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Michigan to identify nursing homes infected by the coronavirus

As deaths from the coronavirus continue to ravage many of Michigan 450 nursing homes, state health officials revealed to Bridge Magazine it will list the names of long-term care facilities infected by the virus.

The move comes as hundreds of residents of Michigan nursing homes have been infected or died in connection with the coronavirus. At least 18 other states, most recently Florida, have already begun to publicly list nursing facilities which have COVID-19 cases; some states have been listing these facilities for weeks.

Lynn Sutfin, spokesperson for Michigan’s Department of Health Human Services,  told Bridge the department expects to list long-term facilities with COVID-19 on its website “sometime this week.”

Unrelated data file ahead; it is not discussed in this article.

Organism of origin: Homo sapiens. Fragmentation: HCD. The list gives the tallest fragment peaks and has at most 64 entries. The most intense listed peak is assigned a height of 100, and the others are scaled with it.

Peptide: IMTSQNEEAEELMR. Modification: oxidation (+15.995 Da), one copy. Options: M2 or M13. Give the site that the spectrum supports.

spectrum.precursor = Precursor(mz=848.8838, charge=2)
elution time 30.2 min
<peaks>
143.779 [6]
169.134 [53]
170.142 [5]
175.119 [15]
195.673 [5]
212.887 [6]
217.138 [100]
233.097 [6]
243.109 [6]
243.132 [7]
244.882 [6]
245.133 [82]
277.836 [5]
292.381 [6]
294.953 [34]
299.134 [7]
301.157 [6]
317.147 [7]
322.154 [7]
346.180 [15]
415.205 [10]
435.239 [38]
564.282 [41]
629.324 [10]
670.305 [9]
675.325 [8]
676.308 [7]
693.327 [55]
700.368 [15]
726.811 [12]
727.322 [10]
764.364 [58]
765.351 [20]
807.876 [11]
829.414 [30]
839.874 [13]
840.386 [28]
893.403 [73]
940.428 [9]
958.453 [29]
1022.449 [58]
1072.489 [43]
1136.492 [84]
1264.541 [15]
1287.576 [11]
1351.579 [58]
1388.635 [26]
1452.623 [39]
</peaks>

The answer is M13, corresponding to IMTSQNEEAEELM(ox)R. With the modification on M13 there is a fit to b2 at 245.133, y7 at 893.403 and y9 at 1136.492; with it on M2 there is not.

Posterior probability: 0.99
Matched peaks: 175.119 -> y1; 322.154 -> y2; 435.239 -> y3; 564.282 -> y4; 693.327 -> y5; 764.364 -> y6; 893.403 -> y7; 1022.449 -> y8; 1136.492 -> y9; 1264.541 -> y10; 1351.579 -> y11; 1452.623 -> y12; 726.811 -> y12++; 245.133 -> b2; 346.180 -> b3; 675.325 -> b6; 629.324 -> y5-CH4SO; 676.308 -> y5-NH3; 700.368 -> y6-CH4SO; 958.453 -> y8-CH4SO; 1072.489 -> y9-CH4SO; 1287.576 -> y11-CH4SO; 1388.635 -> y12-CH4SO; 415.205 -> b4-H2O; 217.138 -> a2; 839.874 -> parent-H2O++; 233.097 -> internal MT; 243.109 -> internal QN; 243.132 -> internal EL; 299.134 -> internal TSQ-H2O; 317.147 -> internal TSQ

“I don’t have complete info on what will be reported and when, but I know there are plans to list the facilities,” Sutfin said in an email in response to Bridge inquiries. 

The list is expected to include nursing homes as well as adult foster care homes and homes for the aged, the latter a category of care for the elderly who need less intensive medical care than a nursing home.

According to the Michigan Department of Licensing and Regulatory Affairs, there are 292 homes for the aged and 4,211 adult foster care homes in Michigan with total bed capacity of more than 57,000.